They have corrupted some of our compatriots and bribed others. They have helped to distort the truth and bring our independence into dishonour. How could I speak otherwise?

Dead or alive, free or in prison by order of the imperialists, it is not I myself who count. It is the Congo, it is our poor people for whom independence has been transformed into a cage from beyond whose confines the outside world looks on us, sometimes with kindly sympathy but at other times with joy and pleasure.

But my faith will remain unshakeable. I know and I feel in my heart that sooner or later my people will rid themselves of all their enemies, both internal and external, and that they will rise as one man to say no to the degradation and shame of colonialism, and regain their dignity in the clear light of the sun.

As to my children whom I leave and whom I may never see again, I should like them to be told that it is for them, as it is for every Congolese, to accomplish the sacred task of reconstructing our independence and our sovereignty.

For without dignity there is no liberty, without justice there is no dignity, and without independence there are no free men.

Neither brutality nor cruelty nor torture will ever bring me to ask for mercy, for I prefer to die with my head unbowed, my faith unshakeable and with profound trust in the destiny of my country, rather than live under subjection and disregarding sacred principles.

History will one day have its say, but it will not be the history that is taught in Brussels, Paris, Washington or in the United Nations. But the history which will be taught in the countries freed from imperialism and its puppets.

Africa will write its own history and to the north, and south of the Sahara, it will be a glorious and dignified history.

Do not weep for me, my dear wife. I know that my country which is suffering so much, will know how to defend its independence and its liberty.

Long Live the Congo. Long Live Africa!

Patrice

 


Tony O. Lawson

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Meet Lt. Col Merryl Tengesda, The First Black Woman Spy Plane Pilot

Lt. Col Merryl Tengesdal, a Bronx native, has become the first Black woman to ever pilot the U-2 Dragon Lady — an ultra-high altitude reconnaissance aircraft used for intelligence gathering and can fly up to altitudes of 70,000 feet.

Merryl Tengesdal
Lt. Col Merryl Tengesdal

According to an article by the United States Air Force, Tengesdal, “As a child she imagined flying amongst the stars, thousands of miles above the earth’s surface, and today Lt. Col. Merryl Tengesdal is one of eight female pilots to ever fly the U-2 and the only black female pilot during the aircraft’s history.”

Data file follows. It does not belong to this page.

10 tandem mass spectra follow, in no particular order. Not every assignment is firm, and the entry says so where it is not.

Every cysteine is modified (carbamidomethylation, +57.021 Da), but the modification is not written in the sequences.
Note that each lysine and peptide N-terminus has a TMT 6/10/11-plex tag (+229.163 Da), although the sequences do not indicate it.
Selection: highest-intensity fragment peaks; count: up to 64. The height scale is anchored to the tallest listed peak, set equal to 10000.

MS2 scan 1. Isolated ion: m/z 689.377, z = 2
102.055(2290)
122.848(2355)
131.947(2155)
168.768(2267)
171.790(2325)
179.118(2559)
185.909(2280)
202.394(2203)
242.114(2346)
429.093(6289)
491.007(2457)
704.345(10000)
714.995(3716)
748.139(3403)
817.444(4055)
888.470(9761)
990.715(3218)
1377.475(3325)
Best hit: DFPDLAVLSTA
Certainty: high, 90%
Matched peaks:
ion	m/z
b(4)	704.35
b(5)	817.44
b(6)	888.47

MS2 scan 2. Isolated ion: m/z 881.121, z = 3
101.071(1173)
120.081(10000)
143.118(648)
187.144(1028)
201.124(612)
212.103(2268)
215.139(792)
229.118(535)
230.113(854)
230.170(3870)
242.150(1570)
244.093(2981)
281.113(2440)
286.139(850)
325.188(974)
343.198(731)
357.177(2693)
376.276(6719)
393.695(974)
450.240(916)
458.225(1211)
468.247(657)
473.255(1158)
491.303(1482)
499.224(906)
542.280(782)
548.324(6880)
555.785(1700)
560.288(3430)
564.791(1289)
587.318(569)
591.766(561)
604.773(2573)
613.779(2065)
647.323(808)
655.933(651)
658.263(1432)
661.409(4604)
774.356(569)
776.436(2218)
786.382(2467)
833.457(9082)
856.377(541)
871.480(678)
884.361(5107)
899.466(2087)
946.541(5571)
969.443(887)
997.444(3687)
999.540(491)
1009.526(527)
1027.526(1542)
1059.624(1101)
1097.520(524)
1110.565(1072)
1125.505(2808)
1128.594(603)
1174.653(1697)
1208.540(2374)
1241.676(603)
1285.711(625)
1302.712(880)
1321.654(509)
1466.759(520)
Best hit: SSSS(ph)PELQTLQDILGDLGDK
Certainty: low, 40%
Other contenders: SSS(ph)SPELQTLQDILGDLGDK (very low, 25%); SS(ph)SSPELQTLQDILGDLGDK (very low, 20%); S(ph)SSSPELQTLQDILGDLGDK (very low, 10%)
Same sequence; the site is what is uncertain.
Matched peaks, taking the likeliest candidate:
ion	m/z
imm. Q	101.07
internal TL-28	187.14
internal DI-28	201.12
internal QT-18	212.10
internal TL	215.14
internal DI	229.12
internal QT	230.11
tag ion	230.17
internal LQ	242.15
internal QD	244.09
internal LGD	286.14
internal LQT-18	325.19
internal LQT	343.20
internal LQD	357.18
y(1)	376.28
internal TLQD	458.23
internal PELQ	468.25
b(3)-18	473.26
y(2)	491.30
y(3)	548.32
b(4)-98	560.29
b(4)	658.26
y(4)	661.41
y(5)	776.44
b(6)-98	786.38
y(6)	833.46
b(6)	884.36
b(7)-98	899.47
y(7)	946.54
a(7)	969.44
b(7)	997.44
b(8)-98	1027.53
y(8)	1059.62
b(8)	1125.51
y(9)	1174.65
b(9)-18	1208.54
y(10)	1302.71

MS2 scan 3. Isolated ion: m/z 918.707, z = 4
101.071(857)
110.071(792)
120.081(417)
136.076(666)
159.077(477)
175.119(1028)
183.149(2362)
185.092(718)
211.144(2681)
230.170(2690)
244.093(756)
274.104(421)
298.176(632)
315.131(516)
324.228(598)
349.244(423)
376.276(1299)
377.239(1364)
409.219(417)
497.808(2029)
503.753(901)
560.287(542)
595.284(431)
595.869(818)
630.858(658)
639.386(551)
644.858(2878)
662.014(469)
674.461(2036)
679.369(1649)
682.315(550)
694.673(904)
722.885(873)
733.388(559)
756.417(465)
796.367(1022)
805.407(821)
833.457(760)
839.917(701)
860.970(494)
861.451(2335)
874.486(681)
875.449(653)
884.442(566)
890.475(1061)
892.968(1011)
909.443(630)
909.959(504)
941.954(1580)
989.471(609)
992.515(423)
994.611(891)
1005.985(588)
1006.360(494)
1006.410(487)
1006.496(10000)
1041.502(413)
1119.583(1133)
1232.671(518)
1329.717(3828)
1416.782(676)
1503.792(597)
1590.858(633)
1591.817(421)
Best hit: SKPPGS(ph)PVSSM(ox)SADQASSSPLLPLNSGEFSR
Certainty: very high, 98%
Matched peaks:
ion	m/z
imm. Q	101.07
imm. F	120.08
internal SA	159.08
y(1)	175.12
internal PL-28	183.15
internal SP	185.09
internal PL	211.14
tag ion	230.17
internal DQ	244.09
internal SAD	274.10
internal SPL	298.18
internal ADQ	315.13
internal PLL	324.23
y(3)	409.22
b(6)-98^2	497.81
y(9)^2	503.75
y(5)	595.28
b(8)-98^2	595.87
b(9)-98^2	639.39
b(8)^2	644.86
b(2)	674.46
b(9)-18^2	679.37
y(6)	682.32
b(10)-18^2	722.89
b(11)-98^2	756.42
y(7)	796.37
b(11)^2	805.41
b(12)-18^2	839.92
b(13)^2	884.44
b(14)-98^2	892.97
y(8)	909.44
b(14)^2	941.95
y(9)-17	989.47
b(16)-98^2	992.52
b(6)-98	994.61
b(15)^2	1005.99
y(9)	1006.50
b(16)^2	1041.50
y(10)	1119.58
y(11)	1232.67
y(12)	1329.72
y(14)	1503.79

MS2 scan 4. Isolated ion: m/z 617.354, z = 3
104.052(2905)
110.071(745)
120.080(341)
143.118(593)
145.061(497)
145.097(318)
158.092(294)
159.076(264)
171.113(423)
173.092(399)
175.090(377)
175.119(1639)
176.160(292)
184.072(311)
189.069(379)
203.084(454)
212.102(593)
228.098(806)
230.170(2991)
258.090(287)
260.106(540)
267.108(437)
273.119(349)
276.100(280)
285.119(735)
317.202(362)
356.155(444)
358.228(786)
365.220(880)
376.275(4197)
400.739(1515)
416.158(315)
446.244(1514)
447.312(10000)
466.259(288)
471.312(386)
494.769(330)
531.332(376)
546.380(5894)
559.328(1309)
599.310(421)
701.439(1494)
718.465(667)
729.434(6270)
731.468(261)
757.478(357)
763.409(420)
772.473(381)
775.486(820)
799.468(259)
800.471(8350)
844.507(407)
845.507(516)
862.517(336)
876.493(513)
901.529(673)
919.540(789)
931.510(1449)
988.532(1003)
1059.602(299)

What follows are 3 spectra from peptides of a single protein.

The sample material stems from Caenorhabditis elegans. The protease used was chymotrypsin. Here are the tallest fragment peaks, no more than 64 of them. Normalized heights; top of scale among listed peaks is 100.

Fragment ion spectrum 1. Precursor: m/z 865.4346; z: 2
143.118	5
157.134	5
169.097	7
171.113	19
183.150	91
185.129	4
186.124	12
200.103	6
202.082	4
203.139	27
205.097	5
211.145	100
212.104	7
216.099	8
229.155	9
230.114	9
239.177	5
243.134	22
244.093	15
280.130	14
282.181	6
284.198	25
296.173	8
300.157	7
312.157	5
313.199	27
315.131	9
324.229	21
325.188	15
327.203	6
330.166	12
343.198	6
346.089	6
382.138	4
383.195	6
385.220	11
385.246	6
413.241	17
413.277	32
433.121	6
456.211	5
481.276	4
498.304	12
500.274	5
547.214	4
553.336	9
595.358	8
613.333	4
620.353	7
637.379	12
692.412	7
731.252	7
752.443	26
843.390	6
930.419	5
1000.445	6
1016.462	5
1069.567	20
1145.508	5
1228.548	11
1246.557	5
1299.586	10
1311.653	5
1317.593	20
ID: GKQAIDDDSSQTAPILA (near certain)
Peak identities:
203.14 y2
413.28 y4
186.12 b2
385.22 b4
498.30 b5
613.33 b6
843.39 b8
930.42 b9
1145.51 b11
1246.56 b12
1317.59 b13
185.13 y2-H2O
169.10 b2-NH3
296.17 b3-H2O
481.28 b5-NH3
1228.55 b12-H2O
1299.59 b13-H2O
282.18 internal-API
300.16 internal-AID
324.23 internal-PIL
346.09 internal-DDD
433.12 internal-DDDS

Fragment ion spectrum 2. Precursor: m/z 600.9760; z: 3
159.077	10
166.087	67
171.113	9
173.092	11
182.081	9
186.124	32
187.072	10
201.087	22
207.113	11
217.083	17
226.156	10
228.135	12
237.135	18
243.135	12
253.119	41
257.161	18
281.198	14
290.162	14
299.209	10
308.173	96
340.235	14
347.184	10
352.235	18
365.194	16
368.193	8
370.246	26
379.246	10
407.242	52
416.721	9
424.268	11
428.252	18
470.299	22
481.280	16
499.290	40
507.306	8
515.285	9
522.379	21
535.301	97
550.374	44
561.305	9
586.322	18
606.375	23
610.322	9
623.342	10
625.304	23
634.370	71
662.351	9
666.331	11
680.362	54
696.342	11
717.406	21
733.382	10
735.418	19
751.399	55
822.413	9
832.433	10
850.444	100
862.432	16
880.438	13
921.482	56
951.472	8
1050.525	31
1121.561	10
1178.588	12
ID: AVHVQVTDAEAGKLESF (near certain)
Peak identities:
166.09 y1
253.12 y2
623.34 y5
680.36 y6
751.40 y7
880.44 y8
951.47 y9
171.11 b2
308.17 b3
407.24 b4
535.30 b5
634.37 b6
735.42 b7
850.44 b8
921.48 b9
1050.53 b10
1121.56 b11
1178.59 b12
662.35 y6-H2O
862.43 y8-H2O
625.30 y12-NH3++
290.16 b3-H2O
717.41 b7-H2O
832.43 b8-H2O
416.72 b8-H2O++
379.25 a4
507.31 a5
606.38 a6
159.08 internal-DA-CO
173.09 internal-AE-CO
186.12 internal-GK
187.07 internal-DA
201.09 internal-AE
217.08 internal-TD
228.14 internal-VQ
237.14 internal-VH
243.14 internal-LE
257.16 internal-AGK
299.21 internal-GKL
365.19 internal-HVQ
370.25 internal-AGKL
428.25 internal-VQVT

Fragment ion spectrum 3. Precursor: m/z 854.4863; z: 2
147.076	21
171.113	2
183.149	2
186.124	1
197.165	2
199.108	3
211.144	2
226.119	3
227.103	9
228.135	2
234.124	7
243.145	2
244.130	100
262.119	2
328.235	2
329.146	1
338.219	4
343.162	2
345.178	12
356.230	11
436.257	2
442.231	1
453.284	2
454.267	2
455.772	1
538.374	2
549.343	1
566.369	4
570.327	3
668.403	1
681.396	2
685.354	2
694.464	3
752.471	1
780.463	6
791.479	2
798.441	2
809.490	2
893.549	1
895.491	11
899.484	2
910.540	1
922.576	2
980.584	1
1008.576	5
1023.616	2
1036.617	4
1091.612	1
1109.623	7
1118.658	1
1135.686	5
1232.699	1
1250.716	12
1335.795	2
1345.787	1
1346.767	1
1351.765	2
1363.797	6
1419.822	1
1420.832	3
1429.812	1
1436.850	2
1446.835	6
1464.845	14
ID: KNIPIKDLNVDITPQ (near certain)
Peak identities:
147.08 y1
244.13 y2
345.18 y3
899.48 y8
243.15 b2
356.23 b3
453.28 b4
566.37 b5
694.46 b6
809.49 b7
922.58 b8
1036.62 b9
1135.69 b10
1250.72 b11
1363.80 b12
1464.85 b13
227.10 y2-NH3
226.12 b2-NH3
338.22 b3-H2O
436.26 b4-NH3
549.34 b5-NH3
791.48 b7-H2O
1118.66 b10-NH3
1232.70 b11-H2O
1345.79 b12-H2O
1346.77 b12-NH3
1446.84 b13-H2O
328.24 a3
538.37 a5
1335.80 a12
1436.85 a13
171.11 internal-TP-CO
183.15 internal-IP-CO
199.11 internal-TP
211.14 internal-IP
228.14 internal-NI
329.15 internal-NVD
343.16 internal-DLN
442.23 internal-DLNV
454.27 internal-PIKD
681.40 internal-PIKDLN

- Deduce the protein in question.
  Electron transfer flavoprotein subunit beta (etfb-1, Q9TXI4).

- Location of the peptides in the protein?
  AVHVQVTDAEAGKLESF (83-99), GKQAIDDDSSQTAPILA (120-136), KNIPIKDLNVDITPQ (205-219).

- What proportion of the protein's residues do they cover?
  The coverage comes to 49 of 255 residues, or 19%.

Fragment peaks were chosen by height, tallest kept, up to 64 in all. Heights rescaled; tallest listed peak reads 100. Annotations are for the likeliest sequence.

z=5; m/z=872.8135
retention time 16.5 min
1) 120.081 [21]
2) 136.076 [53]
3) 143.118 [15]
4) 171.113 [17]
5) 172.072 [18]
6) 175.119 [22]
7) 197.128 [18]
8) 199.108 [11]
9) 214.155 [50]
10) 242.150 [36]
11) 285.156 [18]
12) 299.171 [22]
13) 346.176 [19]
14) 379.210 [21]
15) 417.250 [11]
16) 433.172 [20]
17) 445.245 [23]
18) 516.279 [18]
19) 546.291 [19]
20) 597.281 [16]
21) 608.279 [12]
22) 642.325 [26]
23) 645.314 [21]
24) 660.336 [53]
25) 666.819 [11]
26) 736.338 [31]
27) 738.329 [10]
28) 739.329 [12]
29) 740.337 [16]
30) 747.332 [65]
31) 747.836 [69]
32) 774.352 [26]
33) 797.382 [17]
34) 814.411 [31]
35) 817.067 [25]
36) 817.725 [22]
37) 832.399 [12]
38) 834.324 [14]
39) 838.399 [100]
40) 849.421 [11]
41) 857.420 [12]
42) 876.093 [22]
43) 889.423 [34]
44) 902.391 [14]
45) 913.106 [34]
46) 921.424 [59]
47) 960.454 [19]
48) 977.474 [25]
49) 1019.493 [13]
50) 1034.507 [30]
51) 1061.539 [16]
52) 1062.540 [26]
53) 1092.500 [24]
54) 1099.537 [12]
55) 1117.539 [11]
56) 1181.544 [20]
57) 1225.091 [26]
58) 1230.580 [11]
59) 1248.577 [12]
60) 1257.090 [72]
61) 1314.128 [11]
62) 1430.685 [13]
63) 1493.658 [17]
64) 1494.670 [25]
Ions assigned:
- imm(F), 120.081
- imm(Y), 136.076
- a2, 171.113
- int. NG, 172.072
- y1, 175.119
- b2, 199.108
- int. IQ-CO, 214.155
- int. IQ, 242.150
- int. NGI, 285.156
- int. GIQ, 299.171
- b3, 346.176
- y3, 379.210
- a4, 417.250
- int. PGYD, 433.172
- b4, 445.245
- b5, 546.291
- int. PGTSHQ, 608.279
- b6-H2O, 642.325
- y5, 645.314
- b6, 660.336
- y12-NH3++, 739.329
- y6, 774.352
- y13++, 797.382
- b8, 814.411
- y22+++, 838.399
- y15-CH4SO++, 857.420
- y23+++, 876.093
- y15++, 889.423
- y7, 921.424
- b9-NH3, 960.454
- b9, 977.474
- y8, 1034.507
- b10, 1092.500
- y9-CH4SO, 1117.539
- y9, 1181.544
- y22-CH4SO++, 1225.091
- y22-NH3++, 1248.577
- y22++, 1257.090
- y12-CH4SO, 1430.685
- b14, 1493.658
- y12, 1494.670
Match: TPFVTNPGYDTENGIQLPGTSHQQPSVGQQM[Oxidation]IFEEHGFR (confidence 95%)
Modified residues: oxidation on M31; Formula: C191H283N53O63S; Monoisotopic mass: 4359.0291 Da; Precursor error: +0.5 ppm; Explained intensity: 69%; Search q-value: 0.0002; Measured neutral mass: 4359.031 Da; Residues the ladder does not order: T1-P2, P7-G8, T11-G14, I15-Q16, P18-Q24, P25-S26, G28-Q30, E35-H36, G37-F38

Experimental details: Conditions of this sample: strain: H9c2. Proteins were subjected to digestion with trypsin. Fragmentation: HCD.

The article also goes on to say that she has been recommended for promotion to colonel as well.

As a child she imagined flying amongst the stars, thousands of miles above the earth’s surface, and today Lt. Col. Merryl Tengesdal is one of eight female pilots to ever fly the U-2 and the only black female pilot during the aircraft’s history.

Merryl Tengesda

A Bronx, N.Y. native, Tengesdal is  a U-2 pilot and 9th Reconnaissance Wing inspector general who was recently selected for promotion to the rank of colonel.

“Flying at more than 70,000 feet is really beautiful and peaceful. I enjoy the quiet, hearing myself breathing, and the hum of the engine. I never take it for granted.”

The U-2 first flew in 1955, in the same year the Montgomery, Alabama, bus boycott and the Civil Rights Movement began, setting the stage for desegregation.

“Every aircraft I’ve flown has something unique,” Tengesdal said. “The U-2 is no exception. I enjoy the challenge of landing on two wheels.”

Tengesdal is no stranger to challenges. The colonel acknowledged that during her childhood, there were many opportunities for her to stray down the wrong path.

“Drugs and alcohol were prevalent in my hometown, but I was influenced to pursue other aspirations,” she said.

With guidance from her mother and teachers, she excelled in high school, particularly in math and science. After high school, she attended the University of New Haven in Connecticut and graduated in 1994 with a Bachelor of Science in electrical engineering. Afterward, she attended Officer Candidate School in the Navy, commissioned as an ensign in September 1994, and attended flight training shortly after.

“During the mid-90s, the military had just begun opening more roles for women in combat,” Tengesdal said. “Combat pilot was one of the opportunities. There was also a massive push for more minorities into the pilot training program. I remember when I attended flight training, it was racially diverse, which I was surprised to see. It was a good feeling. However, I could tell there were a few people who did not appreciate us.”

The first aircraft she flew was the Navy’s SH-60B Seahawk helicopter, used for anti-submarine warfare, search and rescue, anti-ship warfare and special operations. She loved the versatility of the aircraft and its capabilities.

In 2004, Tengesdal followed her dream of flying higher and cross-commissioned into the Air Force, joining less than 1,000 pilots to join the U-2 program at Beale.

The U-2 pilot training is a rigorous nine-month course. Every candidate must conduct training missions aboard the TU-2S, a duel seat trainer aircraft located only at Beale. A solo high-flight occurs as a final challenge. Upon completion, pilots are often deployed around the world.

The U-2 Dragon Lady